Boulder County, Colo., has become the first county in the US to announce that it will screen potential county insurance advisors based on their fossil-fuel policies. The Boulder County Board of Supervisors adopted a resolution to screen insurance providers for those who continue to support fossil fuels without phase-out plans.
In passing the resolution, the board cited the need to address the fact that financial support for fossil-fuel industries contributes to global warming, as well as the toll climate change inflicts on the economy and public health. The decision coincided with Fossil Fuel Divestment Day, a national day of action focused on divesting public funds from fossil fuels.
“Boulder County is committed to addressing global climate change at the local level,” said Boulder County Commissioner Elise Jones. “Like so many areas around the country, Colorado is already feeling the impacts of climate change. We are looking at the carbon footprint of our financial services, and making sure that the insurance companies we work with aren’t actively furthering the climate crisis was an obvious first step for the county to take. We encourage all counties and cities committed to climate action to join us.”
The resolution said that the county took the action to urge insurance companies to divest from fossil-fuel industries and end the underwriting of activities related to the extraction or use of fossil fuels. The resolution established divestment as a determining factor in making decisions about insurance carriers.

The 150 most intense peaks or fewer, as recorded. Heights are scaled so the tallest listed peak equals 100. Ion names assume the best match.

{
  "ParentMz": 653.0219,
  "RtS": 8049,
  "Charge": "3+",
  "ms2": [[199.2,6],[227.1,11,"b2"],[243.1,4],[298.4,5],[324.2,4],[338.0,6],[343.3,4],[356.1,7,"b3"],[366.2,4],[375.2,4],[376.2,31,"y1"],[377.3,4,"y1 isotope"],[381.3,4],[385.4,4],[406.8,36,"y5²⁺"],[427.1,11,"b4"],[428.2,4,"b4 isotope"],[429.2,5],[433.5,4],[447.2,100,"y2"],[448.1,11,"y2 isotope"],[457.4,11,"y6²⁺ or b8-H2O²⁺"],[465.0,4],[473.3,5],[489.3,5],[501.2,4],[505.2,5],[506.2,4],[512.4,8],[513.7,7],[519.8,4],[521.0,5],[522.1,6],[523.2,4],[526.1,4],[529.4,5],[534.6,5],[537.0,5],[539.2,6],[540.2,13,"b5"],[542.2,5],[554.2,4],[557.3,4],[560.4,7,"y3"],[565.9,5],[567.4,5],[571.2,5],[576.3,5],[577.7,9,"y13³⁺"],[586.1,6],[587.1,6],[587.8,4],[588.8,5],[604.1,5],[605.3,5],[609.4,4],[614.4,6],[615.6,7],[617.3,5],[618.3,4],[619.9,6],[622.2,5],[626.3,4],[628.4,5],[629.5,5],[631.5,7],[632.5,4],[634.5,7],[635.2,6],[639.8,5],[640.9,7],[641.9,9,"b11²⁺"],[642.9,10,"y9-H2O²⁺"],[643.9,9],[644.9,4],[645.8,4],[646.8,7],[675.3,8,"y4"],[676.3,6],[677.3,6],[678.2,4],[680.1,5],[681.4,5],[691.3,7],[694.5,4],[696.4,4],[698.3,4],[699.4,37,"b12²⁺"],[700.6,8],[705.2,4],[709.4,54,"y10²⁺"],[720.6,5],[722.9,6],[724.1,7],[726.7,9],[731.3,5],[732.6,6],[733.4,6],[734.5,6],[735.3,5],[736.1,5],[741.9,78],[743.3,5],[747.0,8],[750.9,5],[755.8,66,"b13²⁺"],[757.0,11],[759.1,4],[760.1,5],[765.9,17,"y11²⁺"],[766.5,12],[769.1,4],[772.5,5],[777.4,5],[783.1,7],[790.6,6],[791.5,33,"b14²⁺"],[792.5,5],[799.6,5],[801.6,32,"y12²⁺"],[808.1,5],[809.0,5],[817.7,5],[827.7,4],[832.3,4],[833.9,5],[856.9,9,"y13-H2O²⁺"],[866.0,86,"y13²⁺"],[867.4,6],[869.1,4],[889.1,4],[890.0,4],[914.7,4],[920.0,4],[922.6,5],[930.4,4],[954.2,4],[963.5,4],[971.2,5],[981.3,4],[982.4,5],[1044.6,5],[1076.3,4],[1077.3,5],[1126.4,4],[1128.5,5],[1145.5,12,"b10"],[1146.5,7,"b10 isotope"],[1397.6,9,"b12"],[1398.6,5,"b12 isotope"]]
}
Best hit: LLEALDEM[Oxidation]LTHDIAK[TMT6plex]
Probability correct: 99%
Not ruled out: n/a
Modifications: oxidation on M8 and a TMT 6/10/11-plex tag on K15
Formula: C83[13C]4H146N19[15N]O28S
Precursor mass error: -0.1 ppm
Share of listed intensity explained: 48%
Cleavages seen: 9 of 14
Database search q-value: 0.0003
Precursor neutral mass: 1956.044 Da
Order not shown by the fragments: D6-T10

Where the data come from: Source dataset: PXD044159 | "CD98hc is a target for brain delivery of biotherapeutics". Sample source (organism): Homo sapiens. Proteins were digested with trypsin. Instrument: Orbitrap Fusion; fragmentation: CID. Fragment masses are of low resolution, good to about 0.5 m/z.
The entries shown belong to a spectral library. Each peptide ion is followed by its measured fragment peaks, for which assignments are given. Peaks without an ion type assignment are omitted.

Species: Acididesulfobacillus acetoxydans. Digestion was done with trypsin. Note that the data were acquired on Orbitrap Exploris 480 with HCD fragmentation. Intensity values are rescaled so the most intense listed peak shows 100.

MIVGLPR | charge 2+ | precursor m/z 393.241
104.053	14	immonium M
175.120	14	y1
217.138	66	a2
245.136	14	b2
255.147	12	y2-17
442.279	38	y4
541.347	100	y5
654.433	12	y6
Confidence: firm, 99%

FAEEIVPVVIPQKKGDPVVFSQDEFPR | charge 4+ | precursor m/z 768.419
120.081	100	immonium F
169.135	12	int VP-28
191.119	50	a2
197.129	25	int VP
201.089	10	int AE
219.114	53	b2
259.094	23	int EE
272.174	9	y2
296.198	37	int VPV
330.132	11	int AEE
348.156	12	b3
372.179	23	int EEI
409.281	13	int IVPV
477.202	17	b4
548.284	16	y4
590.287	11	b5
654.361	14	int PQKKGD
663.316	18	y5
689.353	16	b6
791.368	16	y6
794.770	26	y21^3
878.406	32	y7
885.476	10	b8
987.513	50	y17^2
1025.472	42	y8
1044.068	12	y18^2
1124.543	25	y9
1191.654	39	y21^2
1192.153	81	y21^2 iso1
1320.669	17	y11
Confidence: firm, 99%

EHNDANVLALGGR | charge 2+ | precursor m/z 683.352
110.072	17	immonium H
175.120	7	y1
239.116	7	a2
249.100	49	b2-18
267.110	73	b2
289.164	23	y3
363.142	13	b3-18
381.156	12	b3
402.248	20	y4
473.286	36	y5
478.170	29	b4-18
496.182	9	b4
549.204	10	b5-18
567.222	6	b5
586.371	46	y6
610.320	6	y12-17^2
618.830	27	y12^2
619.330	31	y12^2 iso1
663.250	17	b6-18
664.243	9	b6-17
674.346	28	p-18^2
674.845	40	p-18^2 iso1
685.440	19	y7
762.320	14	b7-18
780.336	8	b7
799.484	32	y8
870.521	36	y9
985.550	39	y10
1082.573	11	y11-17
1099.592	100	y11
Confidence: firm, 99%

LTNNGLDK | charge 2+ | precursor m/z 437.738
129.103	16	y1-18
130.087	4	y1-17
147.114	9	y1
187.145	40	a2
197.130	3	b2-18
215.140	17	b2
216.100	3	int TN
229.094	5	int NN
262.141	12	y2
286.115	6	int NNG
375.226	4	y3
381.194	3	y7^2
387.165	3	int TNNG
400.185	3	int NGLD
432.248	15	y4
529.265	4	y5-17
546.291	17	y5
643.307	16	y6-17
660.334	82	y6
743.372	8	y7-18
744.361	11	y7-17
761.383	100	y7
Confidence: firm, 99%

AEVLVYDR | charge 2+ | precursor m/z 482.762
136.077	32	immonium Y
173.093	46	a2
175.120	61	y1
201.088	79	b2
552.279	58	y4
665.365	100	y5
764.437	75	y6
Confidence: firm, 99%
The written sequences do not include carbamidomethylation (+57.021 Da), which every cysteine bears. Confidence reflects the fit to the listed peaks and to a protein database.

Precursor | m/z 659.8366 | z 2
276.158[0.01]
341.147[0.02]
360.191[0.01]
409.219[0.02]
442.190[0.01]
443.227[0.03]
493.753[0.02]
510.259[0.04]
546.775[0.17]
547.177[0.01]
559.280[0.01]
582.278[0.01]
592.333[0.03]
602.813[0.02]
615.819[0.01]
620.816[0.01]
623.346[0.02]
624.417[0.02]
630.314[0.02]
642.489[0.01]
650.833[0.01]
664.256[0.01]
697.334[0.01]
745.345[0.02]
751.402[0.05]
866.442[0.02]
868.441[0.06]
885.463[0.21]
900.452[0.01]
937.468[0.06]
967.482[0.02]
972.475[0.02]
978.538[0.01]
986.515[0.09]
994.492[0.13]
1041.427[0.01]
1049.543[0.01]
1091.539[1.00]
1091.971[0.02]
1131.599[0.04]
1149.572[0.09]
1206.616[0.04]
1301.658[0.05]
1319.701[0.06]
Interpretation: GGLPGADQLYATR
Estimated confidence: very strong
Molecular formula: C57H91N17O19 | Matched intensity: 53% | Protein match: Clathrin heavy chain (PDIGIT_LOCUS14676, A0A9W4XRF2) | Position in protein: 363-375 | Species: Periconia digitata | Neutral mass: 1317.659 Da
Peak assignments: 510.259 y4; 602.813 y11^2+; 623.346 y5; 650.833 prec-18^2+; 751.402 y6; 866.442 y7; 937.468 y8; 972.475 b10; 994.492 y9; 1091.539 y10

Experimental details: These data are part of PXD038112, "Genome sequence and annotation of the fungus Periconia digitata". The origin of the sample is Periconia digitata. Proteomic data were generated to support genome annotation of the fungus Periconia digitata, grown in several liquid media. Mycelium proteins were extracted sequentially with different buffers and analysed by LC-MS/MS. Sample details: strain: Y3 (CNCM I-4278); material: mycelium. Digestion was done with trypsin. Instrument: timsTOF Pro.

“This is a great step forward,” said Bill McCibben, a founder of environmental group 350.org. “It demonstrates to the financial industry that important customers are becoming uneasy with its inertia, and beginning to demand that the industry face its role in causing, and hopefully solving, the climate crisis.”
The 40 largest US insurers hold combined investments of more than $450 billion in coal, gas and electric utilities. Many insurers also cover projects like coal-fired power plants, tar-sands pipelines, and other fossil-fuel infrastructure.
“We applaud Boulder County for their leadership in taking this important step to help defund the climate crisis and align taxpayer dollars with local values and efforts to stabilize the climate and transition to a clean, renewable-energy future,” said Micah Parkin, executive director of 350 Colorado.
In the past five years, 19 global insurers have adopted policies to limit or end their insurance coverage for coal. Of those 19, just four are US insurers.